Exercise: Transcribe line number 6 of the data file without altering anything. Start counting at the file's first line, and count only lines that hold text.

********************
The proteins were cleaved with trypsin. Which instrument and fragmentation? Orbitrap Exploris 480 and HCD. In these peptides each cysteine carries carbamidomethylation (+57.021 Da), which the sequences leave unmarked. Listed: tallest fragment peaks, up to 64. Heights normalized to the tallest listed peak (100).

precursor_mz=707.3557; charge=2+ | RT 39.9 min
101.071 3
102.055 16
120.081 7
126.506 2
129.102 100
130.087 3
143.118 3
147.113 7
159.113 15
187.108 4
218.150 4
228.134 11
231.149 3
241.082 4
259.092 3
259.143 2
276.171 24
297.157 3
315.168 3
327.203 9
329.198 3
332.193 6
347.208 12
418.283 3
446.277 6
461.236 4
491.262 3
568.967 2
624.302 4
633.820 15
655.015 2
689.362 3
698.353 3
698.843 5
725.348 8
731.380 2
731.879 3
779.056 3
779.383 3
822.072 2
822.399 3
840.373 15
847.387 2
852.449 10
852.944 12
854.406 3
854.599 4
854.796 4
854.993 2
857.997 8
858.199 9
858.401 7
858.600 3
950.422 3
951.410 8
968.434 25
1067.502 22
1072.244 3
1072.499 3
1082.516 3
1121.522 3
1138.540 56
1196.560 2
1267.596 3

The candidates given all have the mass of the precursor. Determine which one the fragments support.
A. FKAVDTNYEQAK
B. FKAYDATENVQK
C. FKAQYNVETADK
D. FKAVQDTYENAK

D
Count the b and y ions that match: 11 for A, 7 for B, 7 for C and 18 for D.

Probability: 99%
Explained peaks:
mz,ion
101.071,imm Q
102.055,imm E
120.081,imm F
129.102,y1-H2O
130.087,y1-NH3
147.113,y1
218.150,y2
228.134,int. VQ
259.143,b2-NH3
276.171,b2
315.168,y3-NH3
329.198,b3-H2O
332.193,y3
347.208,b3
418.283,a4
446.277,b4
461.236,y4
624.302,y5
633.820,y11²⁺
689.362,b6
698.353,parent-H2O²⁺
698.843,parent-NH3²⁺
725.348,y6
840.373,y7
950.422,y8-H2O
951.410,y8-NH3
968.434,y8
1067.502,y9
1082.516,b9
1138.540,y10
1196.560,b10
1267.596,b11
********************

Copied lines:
126.506 2